Essentials to Staffing a Medical Practice

As a physician setting up a new practice, there are many things to consider before seeing a patient. This includes but certainly not limited to office space, medical equipment and insurance. One of the most important things a doctor must select is the right office staff. This can literally make or break your practice and its reputation.

Well-qualified and friendly employees can enhance the patient experience making them feel welcomed and more apt to refer your services. Staff that is short with patients and not willing to hear their concerns will certainly drive patients away.

The four staff members a physician must have on his team include: an office manager, medical assistant, billing specialist, and a receptionist. Depending on the practice, some doctors may have a need for more than one person for each position. This does not include office manager. There should only be one manager per practice. Typically, an office can run smoothly with these four positions filled.

Office Manager – An office manager is essentially the eyes, ears, and voice of a practice. They oversee the office staff and attend to any situation that may arise. Managers tend to the business aspect of the office so doctors can concentrate on providing the best patient care possible. Many office managers have a nursing background so they are well-versed on both the clinical and business side.

Office managers also assist with billing questions, phone duties, and customer service. A manager is also the go-to person for staff members on such issues such as payroll, sick leave, vacation, and personnel issues.

Medical Assistant – These clinical professionals perform routine medical duties under the direct supervision of a physician. This includes taking, vitals, height and weight, as well as instructing patients about medications and special diets. They also prepare and administer medications, and authorize drug refills as directed. Medical assistants perform many administrative duties like answering telephones, greet patients, update and file patient medical records and forms.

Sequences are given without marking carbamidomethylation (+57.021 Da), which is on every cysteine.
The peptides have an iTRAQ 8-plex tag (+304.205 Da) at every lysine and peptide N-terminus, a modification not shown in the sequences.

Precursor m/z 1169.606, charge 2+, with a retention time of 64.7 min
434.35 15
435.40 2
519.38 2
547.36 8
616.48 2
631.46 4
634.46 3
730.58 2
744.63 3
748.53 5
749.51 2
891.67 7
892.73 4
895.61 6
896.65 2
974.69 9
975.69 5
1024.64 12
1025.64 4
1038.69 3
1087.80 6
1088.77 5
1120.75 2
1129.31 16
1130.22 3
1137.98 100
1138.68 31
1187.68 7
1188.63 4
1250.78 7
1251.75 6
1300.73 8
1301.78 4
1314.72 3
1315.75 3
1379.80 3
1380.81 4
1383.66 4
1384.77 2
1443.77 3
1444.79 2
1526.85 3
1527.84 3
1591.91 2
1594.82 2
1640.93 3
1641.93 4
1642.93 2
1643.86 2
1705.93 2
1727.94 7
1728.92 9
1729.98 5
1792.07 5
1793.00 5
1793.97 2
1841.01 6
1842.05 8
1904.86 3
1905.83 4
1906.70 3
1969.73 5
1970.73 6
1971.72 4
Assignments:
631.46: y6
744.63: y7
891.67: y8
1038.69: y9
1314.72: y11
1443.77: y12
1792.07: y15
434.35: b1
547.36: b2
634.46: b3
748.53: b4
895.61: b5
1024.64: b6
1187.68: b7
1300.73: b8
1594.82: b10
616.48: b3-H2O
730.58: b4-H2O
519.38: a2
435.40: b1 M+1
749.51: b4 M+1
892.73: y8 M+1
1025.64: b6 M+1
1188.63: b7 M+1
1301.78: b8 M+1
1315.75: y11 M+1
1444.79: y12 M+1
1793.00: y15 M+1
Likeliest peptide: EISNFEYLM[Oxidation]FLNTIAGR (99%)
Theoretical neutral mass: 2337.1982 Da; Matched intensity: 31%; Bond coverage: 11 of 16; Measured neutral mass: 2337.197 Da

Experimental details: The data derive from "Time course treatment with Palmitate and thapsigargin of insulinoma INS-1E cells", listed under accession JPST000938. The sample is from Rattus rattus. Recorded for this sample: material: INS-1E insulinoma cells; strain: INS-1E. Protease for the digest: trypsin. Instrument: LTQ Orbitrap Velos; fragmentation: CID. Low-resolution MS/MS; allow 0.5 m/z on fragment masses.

Billing Specialist – This is a vital position in every medical practice. Billing specialists tend to have a background in medical coding and billing. However, many have also received on the job training. Day-to-day responsibilities include submitting claims to insurance companies, and working with insurance companies to get claims processed and paid. They also review denied claims, verify patient insurance coverage, and answer patient billing questions.

Receptionist – A warm, friendly and knowledgeable person usually fills this role. After all, this is most often the first person a patient encounters when contacting a practice. Receptionists are responsible for answering phone calls, checking patients in and out of the office, and initiating the billing process by giving patients the proper forms to fill. They must also have an understanding of how the office flows and have the ability to direct patients where they need to go during their visit.

As you can see, all of these positions tend to wear many hats. It is important to have dynamic individuals fill these positions. It is also important for the physician and office manager to set the tone for quality. Employees that are friendly, willing to be cross-trained and know their positions well, will help create a stable and thriving practice.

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